As humanity enters the Fourth Industrial Revolution, development of artificial intelligence (AI) must be guided by one overarching principle – technology must augment, not replace, human capability and opportunity.
Experts speaking at an interactive session on artificial intelligence at the World Economic Forum’s Annual Meeting agreed that technology and access to technology must be democratized. They said it is essential to provide people with the relevant knowledge and skills to lay the groundwork for a more egalitarian and sustainable era of cognitive computing.
Ginni Rometty, Chairman, President and Chief Executive Officer at IBM Corporation, USA, which has taken the lead in cognitive computing within the information technology industry and has developed the advanced AI platform Watson, said transparency is imperative to develop trust in cognitive computing. Soon, everyone will be working with AI technologies and people will want to know how they were designed, by which experts and using which data. “Humans need to remain in control of it,” Rometty said, adding that it is imperative that technology be created for, by and with the people.
Panellists agreed that ethical and legal concerns must be factored in at the start of the design process, underlining the importance for customers, lawyers, ethicists, scientists and technology developers to work together.
Highlighting the need to democratize technology design, Joichi Ito, Director, Media Lab, Massachusetts Institute of Technology, USA, said it is worrying that the demographic in Silicon Valley consists of mostly white men. He gave the example of a face-recognition technology that failed to recognize dark faces, reflecting a lack of diversity among the engineers who designed it. “AI is still a bespoke art; the customer cannot imagine the tool yet,” he said, suggesting that stakeholders, including the customer, the lawyer and the ethicist, have a say in technology creation.
Satya Nadella, Chief Executive Officer at Microsoft Corporation, USA, said his organization is focusing on how to make technology broadly accessible. He cited the success of Microsoft’s Skype Translator, the speech-to-speech translation application available for free download. Speaking of the challenges that lie ahead, Nadella said many questions remain to be answered, such as how to fix responsibility for decisions made by algorithms that humans have not written, and whether the AI surplus that will be created will be shared equitably.
“Overall world GDP growth is not stellar,” Nadella said. “We actually need AI.” To ensure that AI and the Fourth Industrial Revolution help solve the pressing problems of today, such as climate change, education and drug discovery, and to ensure inclusive growth, it is important to help train people for the jobs of the future, he said. In a world with a surfeit of AI, human values such as common sense and empathy will be scarce. These are the values that the citizens of tomorrow would need most to make humanity the very best it can be, he added.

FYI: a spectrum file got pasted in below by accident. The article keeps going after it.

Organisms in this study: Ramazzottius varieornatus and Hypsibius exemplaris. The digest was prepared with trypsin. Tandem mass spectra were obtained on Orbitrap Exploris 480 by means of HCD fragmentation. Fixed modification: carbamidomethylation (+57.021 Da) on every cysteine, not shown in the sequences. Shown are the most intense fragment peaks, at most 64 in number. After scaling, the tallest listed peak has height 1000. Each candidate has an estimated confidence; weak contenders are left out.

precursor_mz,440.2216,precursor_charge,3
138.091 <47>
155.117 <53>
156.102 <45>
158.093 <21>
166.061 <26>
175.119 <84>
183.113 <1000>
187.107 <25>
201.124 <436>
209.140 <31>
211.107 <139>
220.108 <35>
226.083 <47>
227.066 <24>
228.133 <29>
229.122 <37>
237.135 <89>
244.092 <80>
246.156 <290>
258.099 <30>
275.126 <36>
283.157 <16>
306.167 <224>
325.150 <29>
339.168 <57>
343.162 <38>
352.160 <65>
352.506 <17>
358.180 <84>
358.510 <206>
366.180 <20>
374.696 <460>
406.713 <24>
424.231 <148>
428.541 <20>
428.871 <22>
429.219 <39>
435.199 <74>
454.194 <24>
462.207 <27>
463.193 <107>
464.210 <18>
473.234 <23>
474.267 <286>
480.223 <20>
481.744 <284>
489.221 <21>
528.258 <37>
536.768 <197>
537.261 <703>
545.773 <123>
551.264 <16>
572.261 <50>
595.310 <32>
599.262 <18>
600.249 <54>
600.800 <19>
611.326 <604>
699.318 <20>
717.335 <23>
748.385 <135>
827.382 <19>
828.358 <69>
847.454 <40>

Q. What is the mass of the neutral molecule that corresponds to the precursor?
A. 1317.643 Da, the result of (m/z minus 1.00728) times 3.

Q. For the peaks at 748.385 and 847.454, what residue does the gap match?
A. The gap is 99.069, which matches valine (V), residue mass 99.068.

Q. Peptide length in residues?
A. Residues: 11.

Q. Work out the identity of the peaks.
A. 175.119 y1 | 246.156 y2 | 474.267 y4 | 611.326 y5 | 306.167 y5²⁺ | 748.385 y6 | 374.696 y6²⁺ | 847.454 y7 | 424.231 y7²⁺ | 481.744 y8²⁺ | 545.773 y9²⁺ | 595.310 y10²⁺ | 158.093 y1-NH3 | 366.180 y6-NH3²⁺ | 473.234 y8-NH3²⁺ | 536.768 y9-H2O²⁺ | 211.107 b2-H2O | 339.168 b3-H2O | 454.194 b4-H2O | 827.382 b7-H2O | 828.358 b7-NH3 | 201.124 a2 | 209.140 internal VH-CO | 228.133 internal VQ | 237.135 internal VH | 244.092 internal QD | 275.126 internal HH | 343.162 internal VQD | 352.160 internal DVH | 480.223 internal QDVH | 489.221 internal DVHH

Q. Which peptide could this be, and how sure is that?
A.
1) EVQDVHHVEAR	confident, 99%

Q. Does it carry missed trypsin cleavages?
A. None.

Ron Gutman, Founder and Chief Executive Officer of HealthTap, an online application that brings patients and doctors together, said AI will create new jobs that do not exist today. For instance, sensors and wearables provide so much data that it will become possible to move from reactive to proactive medicine, creating a new ecosystem of jobs.
Rometty highlighted her idea of “new collar” jobs, which pivots on the belief that the skills needed for tomorrow’s jobs are not just the high-end, high-technology skills that can only be acquired through a traditional college degree. Many jobs, such as those of cloud computing technicians and service delivery specialists, will need skills often obtained through vocational training or in non-traditional ways. She emphasized at the same time that everybody will need retraining.
Ito agreed, noting that everybody will have to acquire an understanding of AI, and education systems will have to be made more dynamic as technology will change rapidly.
ADB Project to Improve Fiscal Management, Develop Capital Markets in Armenia
The Asian Development Bank (ADB) has approved a $40 million-equivalent policy-based loan attached to reforms that help strengthen fiscal sustainability and develop the financial and capital markets in Armenia. These are crucial enablers of private sector development.